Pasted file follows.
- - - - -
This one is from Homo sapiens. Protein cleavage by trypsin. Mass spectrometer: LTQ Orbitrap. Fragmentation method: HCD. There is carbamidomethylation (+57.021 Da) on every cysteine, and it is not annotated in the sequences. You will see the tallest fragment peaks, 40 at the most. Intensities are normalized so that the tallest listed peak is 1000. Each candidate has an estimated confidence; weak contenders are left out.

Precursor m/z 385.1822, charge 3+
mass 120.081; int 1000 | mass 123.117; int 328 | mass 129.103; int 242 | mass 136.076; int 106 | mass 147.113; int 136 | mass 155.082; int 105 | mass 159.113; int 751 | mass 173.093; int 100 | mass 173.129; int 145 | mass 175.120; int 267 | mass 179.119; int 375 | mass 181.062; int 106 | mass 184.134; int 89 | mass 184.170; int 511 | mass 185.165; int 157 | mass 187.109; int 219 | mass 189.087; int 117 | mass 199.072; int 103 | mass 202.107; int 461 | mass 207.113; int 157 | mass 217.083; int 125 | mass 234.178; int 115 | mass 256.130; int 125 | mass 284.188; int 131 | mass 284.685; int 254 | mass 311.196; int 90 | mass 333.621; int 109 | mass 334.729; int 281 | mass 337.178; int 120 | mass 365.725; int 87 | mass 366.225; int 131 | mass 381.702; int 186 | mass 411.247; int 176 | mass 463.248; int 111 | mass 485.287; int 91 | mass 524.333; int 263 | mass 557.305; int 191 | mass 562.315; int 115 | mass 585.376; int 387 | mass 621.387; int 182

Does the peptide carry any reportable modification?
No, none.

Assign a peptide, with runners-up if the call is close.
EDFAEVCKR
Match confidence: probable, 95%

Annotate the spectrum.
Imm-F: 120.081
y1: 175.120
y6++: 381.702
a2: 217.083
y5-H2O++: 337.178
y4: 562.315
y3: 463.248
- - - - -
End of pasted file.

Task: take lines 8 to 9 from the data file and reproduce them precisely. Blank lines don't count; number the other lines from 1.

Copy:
Match confidence: probable, 95%

Annotate the spectrum.